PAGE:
September 1 (Wed.) – 3 (Fri.), 2010,
The ERATO Takahara Soft Interface Project (hereinafter, "Takahara ERATO"), together with CREST research area of the "Development of the Foundation for Nano-Interface Technology" involving the research project of Manipulation of Nano Interface of Drug-Delivery System and Its Application to Vaccine for Bird Flu (Research Director: Kazuo Sakurai) (hereinafter, "Sakurai CREST") held an international symposium related to the use of advanced light sources with soft materials and interfaces.
Takahara ERATO's "soft interface design inspired by natural systems" is advancing research on high performance soft interfaces inspired by the natural world. Sakurai CREST seeks to propose new concepts in drug delivery system nanoparticle designs through analysis of nano-interface structures within DDS's using synchrotron radiation. Because methods such as neutron scattering and synchrotron x-ray scattering are extremely important in both projects, the above-mentioned international symposium was held at SPring-8 (the world's largest synchrotron facility) in Harima, Hyogo Prefecture, from September 1-3. Eight invited speakers from overseas and 11 from Japan held lively discussions over a substantial 2-day period.
The content of the lectures fell into four general categories. The first category included experiments using synchrotron radiation and neutrons to clarify at the molecular level specific interfaces formed by soft materials, on which Dr. Tadanori Koga (Stony Brook Univ.), Dr. Moonhor Ree (POSTECH), Dr. Naoya Torikai (Mie Univ.), and Dr. Sushil K. Satija (NIST) all spoke. The discussion relating to Dr. Koga's experiments on micro-viscoelasticity and molecular structure of surfaces was a productive encounter. In addition, Dr. Ree's pioneering research in this field left a wide-ranging deep impression. His group in Korea's work on surface chemistry using x-rays will surely continue to lead the pack in the future.
The second area was research on the structure of self-assembled super-molecular objects and their formation mechanisms. This work relates to basic DDS research, along with experiments to better understand vital reactions through artificial reproduction of in vivo DNA folding structures, etc. Presentations were made by researchers who first opened up this field: Dr. Cyrus Safinya (Univ. of California, Santa Barbara), Dr. Hsin Lung Chen (Tsinghua Univ.), Dr. Marcin Sikorski (APS), and Dr. Hideki Seto (KENS). Through Dr. Safinya's lecture, everyone came to understand that we have now progressed to a point at which there is no boundary between biophysical and super-molecular chemistry.
The third area was research demonstrating that we can resolve previously incomprehensible problems related to generic polymeric materials through use of advanced light sources. Dr. Takashi Sakurai (Sumitomo Chemical Co.) and Dr. Alexander Norman (Exxon Mobil Research and Engineering Co.) discussed this from the standpoint of industry. In addition, Dr. Yuya Shinohara (Univ. of Tokyo), Dr. Toshiji Kanaya (Kyoto Univ.), Dr. Mikihito Takenaka (Kyoto Univ.), and Dr. Shinichi Sakurai (Kyoto Inst. Tech.) offered insights from the standpoint of high polymer chemistry. Everyone got the impression that work such as Dr. Shinohara's x-ray photon correlation methods and Dr. Takenaka's visualization using electron micrographs are areas that will see a lot of growth in the future.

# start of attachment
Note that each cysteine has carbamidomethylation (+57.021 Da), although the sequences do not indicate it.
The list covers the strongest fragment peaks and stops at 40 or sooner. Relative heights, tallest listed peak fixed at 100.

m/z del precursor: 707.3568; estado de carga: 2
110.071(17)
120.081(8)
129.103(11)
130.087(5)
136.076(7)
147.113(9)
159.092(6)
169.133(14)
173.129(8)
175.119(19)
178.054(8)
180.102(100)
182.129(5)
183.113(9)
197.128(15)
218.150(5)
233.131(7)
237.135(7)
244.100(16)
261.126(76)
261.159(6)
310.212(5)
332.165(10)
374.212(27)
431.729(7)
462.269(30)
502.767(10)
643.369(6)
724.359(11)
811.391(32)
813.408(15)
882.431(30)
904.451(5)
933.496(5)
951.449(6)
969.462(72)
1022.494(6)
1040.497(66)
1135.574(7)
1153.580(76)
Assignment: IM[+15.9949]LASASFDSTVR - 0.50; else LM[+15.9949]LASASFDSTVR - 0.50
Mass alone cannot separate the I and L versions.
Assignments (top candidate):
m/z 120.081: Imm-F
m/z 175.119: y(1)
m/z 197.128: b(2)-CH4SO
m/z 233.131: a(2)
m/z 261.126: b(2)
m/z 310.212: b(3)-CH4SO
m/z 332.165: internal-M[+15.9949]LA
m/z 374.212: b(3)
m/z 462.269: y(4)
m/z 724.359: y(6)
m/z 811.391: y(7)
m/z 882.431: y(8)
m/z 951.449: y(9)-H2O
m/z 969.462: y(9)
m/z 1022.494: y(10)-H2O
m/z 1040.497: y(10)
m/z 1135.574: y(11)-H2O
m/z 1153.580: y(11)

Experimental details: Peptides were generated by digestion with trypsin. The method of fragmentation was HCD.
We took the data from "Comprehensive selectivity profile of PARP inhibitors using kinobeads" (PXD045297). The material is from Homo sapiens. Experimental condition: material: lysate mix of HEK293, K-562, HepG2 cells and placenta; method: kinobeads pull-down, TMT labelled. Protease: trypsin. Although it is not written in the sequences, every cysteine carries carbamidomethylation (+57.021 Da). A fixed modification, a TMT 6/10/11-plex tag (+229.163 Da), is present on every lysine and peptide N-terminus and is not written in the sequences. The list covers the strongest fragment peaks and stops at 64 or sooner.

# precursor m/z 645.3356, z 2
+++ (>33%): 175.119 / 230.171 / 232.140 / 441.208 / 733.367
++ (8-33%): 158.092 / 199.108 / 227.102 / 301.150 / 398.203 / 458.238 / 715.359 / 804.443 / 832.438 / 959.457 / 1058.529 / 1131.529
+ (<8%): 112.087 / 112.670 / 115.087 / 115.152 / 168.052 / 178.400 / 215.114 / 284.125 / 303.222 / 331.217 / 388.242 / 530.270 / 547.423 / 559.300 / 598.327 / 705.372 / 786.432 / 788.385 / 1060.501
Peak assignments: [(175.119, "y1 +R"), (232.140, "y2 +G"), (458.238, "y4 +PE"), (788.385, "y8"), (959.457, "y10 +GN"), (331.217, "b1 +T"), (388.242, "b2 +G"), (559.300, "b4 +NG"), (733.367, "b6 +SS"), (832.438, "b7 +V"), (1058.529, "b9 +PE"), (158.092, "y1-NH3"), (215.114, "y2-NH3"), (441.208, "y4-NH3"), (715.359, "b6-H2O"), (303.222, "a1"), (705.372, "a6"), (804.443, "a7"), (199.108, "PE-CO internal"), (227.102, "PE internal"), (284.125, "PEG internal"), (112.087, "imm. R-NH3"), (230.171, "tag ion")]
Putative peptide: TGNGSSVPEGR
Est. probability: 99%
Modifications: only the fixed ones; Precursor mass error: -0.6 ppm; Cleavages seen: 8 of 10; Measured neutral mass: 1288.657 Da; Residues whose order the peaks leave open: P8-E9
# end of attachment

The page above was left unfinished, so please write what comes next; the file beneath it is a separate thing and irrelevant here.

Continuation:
The fourth area included solution scattering of proteins and lipids, as well as structural biology. Dr. Hideki Seto (KENS), Dr. Naoto Yagi (JASRI), Dr. Satoshi Koizumi (JAEA), Dr. Mamoru Sato (Yokohama City Univ.), Dr. Mitsuhiro Hirai (Gunma Univ.) and Dr. Michael Sztucki (ESRF) all made presentations. In this area, it was felt that we can look forward to seeing how contrast modulation methods using atomic abnormal absorption edges will develop in the future.
Synchrotron radiation facilities are under construction in various parts of the world, and their measuring technology will continue to become increasingly indispensible to future research on organic and biomaterials. In fact, SPring-8 has a beam line dedicated to soft materials currently under construction, which will have the world's strongest light for cooperative use by industry and academia. In addition, it is thought that these days, as development of XFEL with SASE as a next generation light source continues, so will the advancement of theories related to organic materials and the use of femtosecond synchrotron radiation, coherent x-rays, etc. In order to maintain a level of synchrotron based research into organic and biomaterials that leads the rest of the world, how can we grapple with the most advanced research problems, over and above upgrading facilities? In addition, how can the fruits of that research be applied as industrial technologies?
Those in the organic and biomaterials, low-angle scattering research community have a history of developing their work independently, leading to the same phenomena being described in different ways, resulting in a situation where collaboration and cooperation within the field is not exactly active. In addition, where applied use in various industries is concerned, sometimes conflicts arise over product or trade secrets, resulting in a paucity of publicly published papers.
Set against this background, this symposium invited active, world-class researchers in biophysics, super-molecular assembly, development of next generation synchrotron equipment, as well as liquid surfaces, super-molecules, solid polymers, etc., in order to have interdisciplinary exchanges. With this, we think we were able to contribute to setting a course for synchrotron research on organic and biomaterials for the coming decade.